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HP TouchSmart, the Touchscreen PC You Don't Have to Wait For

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In case you haven't figured it out I'm looking forward to all screens becoming touchscreens.  So I was totally shocked when the HP TouchSmart PC totally snuck under my radar.  The HP TouchSmart IQ770 is an all in one computer with a 19" touchscreen, built-in web cam, memory card reader, and wireless keyboard and mouse.  It even has a built-in TV tuner, DVR functionality and a remote control.  You can also you can dock an HP Photosmart printer on the TouchSmart for a real all-in-one experience.  The TouchSmart is being marketed as the perfect family computer for the kitchen or living room.  It has a cool customizable home screen that can deliver weather, traffic, notes, a family scheduler, and photo organizer, all of which can be driven with the touch of the finger or the included stylus.  The touchscreen interface is really perfect for a family computer to keep organizational drudgery easy and even fun.  Most people probably just accept using a mouse as part of the experience of using a computer, but it's easy to imagine how eliminating it could make using a computer more immediate and direct.  After all, with the the TouchSmart it would be much easier to use the computer while standing up or doing other things.  And the elimination of the mouse, reduces the amount of space needed for the device.  In fact, I'm a little surprised the keyboard doesn't also have built-in trackpad for the same reason.  I'm totally blown away by the TouchSmart, in many ways it's what the iMac should be by now, however I do wish it were a tad smaller and could be VESA mounted. Overall, Bravo HP!  You can be my PC anytime :)

HP TouchSmart IQ770 PC

Wall-Mountable Wireless Printer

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I just got back from ICFF, where I saw some amazing things.  But one of the products I found myself thinking the most about wasn't at ICFF, it was this wall mountable printer at the Cooper Hewitt Design Triennial designed by Ransmeier & Floyd.  I have to admit, I've totally come to accept the predictable form and large footprint of most printers, but this concept design has totally changed how I think about printers.  In the days of flat screens, and wireless laptops, there's just no reason why printers shouldn't follow suit.  That said, one of the big printer manufactures should totally make this thing!  I'll buy two!  Also, the way it displays the printouts like a picture in a frame, it could be a great way to share photos with friends and family if you could remotely print directly to the printer.  My only minor critiques of the product are that it looks a little tricky to get your prints out of that little slot.  Seems like if the front were a door, or if it didn't have those side edges it would be much easier to extract the pages.  Also, while the concept for the product is that it prints wirelessly, they didn't really address how it's powered.  Personally, I don't really like the idea of a battery powered printer, but I'm not wild about having a power cord hanging off the printer when mounted to the wall either.  But if forced to choose I think I'd prefer the latter.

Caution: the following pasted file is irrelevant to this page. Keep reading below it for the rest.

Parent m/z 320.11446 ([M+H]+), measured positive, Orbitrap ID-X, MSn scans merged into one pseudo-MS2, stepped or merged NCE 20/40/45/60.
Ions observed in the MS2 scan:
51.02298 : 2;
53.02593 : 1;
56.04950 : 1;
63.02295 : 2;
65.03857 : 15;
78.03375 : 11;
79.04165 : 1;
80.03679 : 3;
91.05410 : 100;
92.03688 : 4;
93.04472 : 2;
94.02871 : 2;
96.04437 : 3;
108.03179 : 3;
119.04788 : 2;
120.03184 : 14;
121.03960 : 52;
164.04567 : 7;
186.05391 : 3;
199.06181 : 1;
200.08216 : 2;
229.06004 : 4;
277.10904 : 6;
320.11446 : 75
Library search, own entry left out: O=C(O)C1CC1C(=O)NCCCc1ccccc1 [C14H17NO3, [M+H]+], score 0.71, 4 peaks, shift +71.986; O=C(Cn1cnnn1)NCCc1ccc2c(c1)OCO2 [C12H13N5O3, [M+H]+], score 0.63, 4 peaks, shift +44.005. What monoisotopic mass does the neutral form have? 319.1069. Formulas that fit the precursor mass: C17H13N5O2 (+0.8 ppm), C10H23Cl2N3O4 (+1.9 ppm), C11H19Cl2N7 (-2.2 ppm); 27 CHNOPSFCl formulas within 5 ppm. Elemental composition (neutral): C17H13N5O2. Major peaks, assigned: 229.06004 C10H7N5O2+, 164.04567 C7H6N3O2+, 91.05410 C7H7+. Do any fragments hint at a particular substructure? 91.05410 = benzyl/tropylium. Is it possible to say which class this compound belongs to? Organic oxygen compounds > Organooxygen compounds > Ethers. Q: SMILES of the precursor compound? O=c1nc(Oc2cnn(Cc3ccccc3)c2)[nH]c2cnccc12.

Ransmeier & Floyd at Cooper Hewitt Design Triennial
Ransmeier & Floyd

Automatic PC Self Diagnostics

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A few weeks ago my laptop started running extremely slowly, and I began bracing myself for the worst.  I ran a virus check, and made sure my affairs backups were in order.  I thought this was the end for my almost 4 year old laptop, until I noticed that my computer was unusually quiet.  I next noticed that my CPU was running really hot (I have this handy app that displays my CPU temperature in my system tray).  Sure enough the fan wasn't spinning.  A few minutes with a compressed air canister and I had successfully blown out the dust that was gumming it up.  Disaster averted.  And probably just in time too, had I continued to run my computer without the fan it could have been permanently damaged.  While I'm really relieved the problem was so minor, I'm also a little annoyed that my computer (or any computer that I know of) doesn't notify the user if things at the hardware level are running sub-optimally or not at all.  Most new computers provide ways to run tests on almost every part of the system (including the fan), yet to run them it often involves booting the computer into some archaic looking "diagnostic" mode.  But really the operating system should periodically run hardware level tests and notify the user if something fails or is preforming way worse than it should.  In fact it doesn't even have to notify the user, there just needs to be a quick way for the user to check the results of the test when something seems off.